I think the entirety of the Thea’s Pantry documentations page is useful, especially as someone that may be the scrum master for the team, I think that it is of utmost importance to take in this knowledge. I can imagine it being the scrum master’s responsibility to have the clients stories in mind and maintain a workflow while the team is able to self-organize and operate well.
What was most interesting to me was the Values Page from the LibreFoodPantry. I find them to be very noble and respect the efforts in “ensur[ing] a healthy and safe environment in which to collaborate and learn”. The Manifesto for Agile Software development page stood out to me as being very noble for some reason and I really enjoyed how those specific values were laid out. I think that as a humanitarian project it is important to have well defined values, ones which drive the mission. The FOSSisms were also intriguing to me as the concept of FOSS culture is pretty new to me. On a deeper level there are some FOSSism that I could say are words to live by outside of software development, wisdom that can carry over into our own personal lives. The topic of values in general have stood out to me, within my own life there’s been a presence of solidifying what my values are and seeing that there appears to be defined values within software development kinda serves as a source of hope and inspiration for building on my own values.
From the blog CS@Worcester – Sovibol's Glass Case by Sovibol Keo and used with permission of the author. All other rights reserved by the author.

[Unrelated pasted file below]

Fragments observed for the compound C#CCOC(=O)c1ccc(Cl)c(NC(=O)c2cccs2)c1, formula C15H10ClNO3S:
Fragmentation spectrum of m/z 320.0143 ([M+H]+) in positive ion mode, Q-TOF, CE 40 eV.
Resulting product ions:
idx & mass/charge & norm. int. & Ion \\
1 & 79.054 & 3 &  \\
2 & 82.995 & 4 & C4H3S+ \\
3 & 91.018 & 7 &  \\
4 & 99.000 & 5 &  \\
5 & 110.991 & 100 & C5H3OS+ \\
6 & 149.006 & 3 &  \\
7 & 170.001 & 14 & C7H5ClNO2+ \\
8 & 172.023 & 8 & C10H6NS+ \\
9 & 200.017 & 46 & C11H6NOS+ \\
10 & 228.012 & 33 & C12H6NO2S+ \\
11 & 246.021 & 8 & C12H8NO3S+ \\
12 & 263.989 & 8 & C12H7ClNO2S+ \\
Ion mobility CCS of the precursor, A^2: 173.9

The LibreFoodPantry is one of the most interesting projects I’ve read about. The mission and goal of this project speaks for itself. It is supposed to cover a plethora of goals, such as bringing clients, users, and developers together to maintain or complete various humanitarian project, as they explain. Not only that but these projects are put together so that instructors can expand or enhance computer science education and experience. It is also worth noting that these projects are apart of (FOSS) free and open-source software, so any developer can jump in and modify the software as they would like. The mission of this organization is very wholesome and goes to show how computer science education can be used for the greater good. The Thea’s Pantry, a food pantry for the Worcester State University Community is one of the projects that is taking initiative to stop hunger that is happening with in Worcester State. The “User Stories” tab in the git repository for the project, explains how the entire project works. Basically, going to into detail of the whole process. What the would happen if a guest approached Thea’s Pantry, what information the staff members would need from you and how the information will be used with in the system when taking food or donating it. This information is key when it comes to knowing what the software intends to accomplish when it comes to Thea’s Pantry.
From the blog CS@Worcester – FindKelvin by Kelvin Nina and used with permission of the author. All other rights reserved by the author.